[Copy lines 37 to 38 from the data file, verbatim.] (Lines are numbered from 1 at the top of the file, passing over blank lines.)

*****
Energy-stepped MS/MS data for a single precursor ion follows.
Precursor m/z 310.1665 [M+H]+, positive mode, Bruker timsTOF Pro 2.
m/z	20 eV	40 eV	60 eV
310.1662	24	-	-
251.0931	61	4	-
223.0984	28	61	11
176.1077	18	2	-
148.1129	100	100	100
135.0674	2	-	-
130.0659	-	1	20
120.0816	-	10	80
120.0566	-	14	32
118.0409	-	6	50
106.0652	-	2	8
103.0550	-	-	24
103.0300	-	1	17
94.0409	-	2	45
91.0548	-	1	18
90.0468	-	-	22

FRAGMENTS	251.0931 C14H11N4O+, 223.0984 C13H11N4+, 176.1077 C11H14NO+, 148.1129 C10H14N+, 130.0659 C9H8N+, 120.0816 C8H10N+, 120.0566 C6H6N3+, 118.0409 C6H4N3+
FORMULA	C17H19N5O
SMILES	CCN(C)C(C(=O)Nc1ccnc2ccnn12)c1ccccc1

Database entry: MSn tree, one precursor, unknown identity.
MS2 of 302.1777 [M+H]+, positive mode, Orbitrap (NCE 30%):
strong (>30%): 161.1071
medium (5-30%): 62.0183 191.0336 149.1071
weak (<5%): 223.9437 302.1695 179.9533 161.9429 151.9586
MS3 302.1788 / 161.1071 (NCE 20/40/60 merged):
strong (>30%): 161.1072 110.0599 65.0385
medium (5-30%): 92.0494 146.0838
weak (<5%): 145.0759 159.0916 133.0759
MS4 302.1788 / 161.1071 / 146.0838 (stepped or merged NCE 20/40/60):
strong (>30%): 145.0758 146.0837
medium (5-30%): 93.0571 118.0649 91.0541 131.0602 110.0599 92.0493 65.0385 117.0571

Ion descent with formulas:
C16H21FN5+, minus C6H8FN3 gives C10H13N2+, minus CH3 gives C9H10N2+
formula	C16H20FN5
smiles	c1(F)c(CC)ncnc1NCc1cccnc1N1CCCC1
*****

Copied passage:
formula	C16H20FN5
smiles	c1(F)c(CC)ncnc1NCc1cccnc1N1CCCC1